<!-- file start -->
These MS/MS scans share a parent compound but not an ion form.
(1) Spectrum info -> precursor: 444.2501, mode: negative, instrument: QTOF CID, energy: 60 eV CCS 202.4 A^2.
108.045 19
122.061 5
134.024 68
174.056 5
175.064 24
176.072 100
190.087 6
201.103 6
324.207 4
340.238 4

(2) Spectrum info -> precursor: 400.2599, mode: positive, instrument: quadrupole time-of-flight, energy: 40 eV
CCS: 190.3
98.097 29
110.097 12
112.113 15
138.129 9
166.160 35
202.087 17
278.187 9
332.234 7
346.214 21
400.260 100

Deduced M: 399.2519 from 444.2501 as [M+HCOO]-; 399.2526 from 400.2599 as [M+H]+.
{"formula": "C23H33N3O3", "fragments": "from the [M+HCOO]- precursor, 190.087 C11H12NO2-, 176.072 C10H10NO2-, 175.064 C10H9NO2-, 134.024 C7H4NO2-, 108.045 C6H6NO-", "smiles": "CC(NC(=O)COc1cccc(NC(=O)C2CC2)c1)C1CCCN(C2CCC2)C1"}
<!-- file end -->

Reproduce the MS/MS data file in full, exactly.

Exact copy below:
These MS/MS scans share a parent compound but not an ion form.
(1) Spectrum info -> precursor: 444.2501, mode: negative, instrument: QTOF CID, energy: 60 eV CCS 202.4 A^2.
108.045 19
122.061 5
134.024 68
174.056 5
175.064 24
176.072 100
190.087 6
201.103 6
324.207 4
340.238 4

(2) Spectrum info -> precursor: 400.2599, mode: positive, instrument: quadrupole time-of-flight, energy: 40 eV
CCS: 190.3
98.097 29
110.097 12
112.113 15
138.129 9
166.160 35
202.087 17
278.187 9
332.234 7
346.214 21
400.260 100

Deduced M: 399.2519 from 444.2501 as [M+HCOO]-; 399.2526 from 400.2599 as [M+H]+.
{"formula": "C23H33N3O3", "fragments": "from the [M+HCOO]- precursor, 190.087 C11H12NO2-, 176.072 C10H10NO2-, 175.064 C10H9NO2-, 134.024 C7H4NO2-, 108.045 C6H6NO-", "smiles": "CC(NC(=O)COc1cccc(NC(=O)C2CC2)c1)C1CCCN(C2CCC2)C1"}